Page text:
Many games will try to wow users with amazing graphics or realistic art styles, however, this sometimes comes at the expense of a playable game. Battleheart is a new iOS port that manages to get the best of both worlds: a pleasing art style and an awesome control scheme for a premise that could have easily been tainted by complication.
Battleheart is a sword-and-sorcery RPG where the player is put in control of a four-hero squad that go off to achieve victory, glory and riches. The makeup of the party is completely customizable, courtesy of a tavern in town. Players can recruit a number of different classes, including clerics, tanks, wizards, monks, rogues and bards. Each character plays a bit differently, so it's up to you to figure out a squad that works.
Each character also has a number of skills, stats and inventory slots, allowing a deep level of customization while retaining simplicity. Every five experience levels a character gets a new skill, which is chosen from two possibilities. However, these skills can be swapped if the player finds that he/she doesn't like how they work.
The heroes go adventuring on a number of stages on a map, each of which can be relayed infinitely. This is important, as eventually you're going to hit a wall where the current challenge is a bit too difficult for your current party. By being able to replay prior battles, you can level up your heroes, buy better equipment, or recruit different classes to suit the challenge.
The Controls: Simplicity is Bliss
What amazed me most about this title was the intuitiveness of the controls during combat. Actions are achieved by tapping a hero and dragging an arrow to what you want them to interact with. If a healer's arrow is dragged over a hero, she/he begins healing them. If a soldier's is drawn over an emeie, he will move to attack it. Moving the arrow to open ground moves the character, ceasing all abilities.
I was a bit skeptical of this at first, as some battles demand a certain type of precision. For instance, a boss orc riding a giant boar will toss bombs at idle heroes periodically throughout the fight. It's your job to move them out of the way, all the while keeping an eye on the health levels of the other three heroes.
This all happens, mind you, with numerous other orcs jumping into the fight to help him, and his giant boar periodically charging at you.
After a disastrous first attempt at this boss (in which I learned his patterning), the fight became a lot simpler on my second try. By avoiding his bombs and making sure that my main tank was getting generous healing, I made short work of the boss. I felt amazingly happy at the mechanics of the fight; instead of just tank-and-kill tactics, learning the boss' actions and avoiding them wasn't a pain in the ass.
This is unbelievably important on any game that wants to actually challenge its users. You have to be able to introduce challenge without the mechanics of your game getting in the way. Instead of making multiple menus to navigate in real time, everything I needed for success was right there where I could reach it.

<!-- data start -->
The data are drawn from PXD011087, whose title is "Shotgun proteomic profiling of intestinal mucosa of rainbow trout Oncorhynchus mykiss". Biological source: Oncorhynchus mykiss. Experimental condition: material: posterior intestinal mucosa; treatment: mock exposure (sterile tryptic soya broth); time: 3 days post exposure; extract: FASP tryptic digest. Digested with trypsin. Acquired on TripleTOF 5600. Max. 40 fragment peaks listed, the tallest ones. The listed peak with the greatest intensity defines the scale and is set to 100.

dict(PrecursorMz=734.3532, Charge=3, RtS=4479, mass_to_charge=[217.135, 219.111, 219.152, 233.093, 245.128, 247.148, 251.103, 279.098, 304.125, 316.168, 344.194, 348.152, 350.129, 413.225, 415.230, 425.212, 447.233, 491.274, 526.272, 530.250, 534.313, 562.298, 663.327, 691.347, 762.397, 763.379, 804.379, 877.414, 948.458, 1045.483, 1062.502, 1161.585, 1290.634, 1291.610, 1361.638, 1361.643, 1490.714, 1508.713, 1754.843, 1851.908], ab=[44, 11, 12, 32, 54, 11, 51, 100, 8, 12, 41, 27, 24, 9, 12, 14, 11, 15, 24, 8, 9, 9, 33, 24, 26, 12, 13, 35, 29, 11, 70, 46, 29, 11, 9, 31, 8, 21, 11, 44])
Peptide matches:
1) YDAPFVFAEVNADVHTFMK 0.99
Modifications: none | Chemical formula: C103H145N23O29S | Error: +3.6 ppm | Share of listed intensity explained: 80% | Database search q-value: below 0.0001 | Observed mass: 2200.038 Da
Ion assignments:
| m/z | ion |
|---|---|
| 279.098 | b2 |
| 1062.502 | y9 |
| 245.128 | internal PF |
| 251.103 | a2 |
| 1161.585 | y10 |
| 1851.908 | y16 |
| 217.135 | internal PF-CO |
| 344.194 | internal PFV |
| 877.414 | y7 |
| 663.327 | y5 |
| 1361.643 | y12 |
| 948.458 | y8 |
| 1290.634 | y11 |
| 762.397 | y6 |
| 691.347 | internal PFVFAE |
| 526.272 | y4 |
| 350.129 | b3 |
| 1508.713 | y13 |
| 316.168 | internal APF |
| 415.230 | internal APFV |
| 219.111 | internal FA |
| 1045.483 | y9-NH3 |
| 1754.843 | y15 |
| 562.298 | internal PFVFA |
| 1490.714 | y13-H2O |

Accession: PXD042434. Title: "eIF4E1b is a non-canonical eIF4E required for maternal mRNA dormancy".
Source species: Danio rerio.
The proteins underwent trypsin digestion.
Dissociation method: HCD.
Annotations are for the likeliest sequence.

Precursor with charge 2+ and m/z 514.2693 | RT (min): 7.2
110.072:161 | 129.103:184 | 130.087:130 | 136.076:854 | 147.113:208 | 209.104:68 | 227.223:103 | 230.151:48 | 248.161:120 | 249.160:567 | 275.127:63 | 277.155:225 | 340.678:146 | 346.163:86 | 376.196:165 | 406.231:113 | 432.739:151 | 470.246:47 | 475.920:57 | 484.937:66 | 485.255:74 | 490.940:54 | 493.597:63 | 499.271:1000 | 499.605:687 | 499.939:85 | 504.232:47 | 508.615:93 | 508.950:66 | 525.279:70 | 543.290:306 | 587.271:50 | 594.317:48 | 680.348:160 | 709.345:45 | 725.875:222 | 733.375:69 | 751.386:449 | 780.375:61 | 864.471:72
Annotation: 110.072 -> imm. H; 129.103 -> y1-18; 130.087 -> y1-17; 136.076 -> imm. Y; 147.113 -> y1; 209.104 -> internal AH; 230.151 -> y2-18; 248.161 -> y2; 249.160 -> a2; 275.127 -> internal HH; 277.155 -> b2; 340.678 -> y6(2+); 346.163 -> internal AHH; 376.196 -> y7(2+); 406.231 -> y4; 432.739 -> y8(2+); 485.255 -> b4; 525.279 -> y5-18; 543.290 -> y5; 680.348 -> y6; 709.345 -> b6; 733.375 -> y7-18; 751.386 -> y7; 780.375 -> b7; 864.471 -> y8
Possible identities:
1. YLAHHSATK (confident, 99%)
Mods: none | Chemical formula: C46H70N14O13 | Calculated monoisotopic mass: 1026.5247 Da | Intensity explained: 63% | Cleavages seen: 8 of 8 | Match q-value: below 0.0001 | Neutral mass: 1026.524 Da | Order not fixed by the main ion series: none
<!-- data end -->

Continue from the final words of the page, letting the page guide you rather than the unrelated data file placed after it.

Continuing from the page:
The UI is just one of the things the developer did to make things simple. In another example, all the action of a stage happens on one screen. There is no scrolling involved, or vast areas to get lost in. This works to the player's advantage, as when you can clearly see all enemies and heroes on screen at once, keeping track of their health and actions becomes less of a chore.
The fact that heroes can only do a set amount of actions helps, as well. I don't need to worry about my wizard managing potions or other complicated maneuvers during fights: all I need is for him is to rain down hell on enemies. At the same time, tapping two icons on the top left corner of the screen (seen greyed out, above) buffs my tank's armor and unleashes a spin slash on my enemies. A lot of payoff for just two button taps.
The Style: Cute, but Functional
Battleheart's cartoony style definitely invokes comparisons to Castle Crashers, an Xbox Live Arcade and PSN game which put you in a similar setting of magic, swordplay and gratuitous orc killings. I loved that game because it didn't take itself too seriously and the graphics were clear, crisp and functional. I emphasize that because in a game where chaos is present, the art style really needs to not be in your way.
In Battleheart, I can instantly tell who is a friend and who is an enemy. I can pick them out in a crowd, and see their health status. In the midst of an intense fight, I am not cursing the scenery or overly-similar sprites, which is definitely a plus.
The game picks its fight carefully: it forgoes complicated graphics in favor of functional battles, which, at its core, is what the game is about. You can't sacrifice playability for style: a game that looks good but doesn't play well is still a bad game.
Battleheart is well worth your time, and looks to keep your attention with the ability to level up every single one of your party members and swap them out for others with no penalty. This allows for repeated play-throughs with different party members and a unique experience every time. I think this is well worth your $2.99 in the Android Market. Give it a look if you want to quench your thirst for an RPG that plays as well as it looks.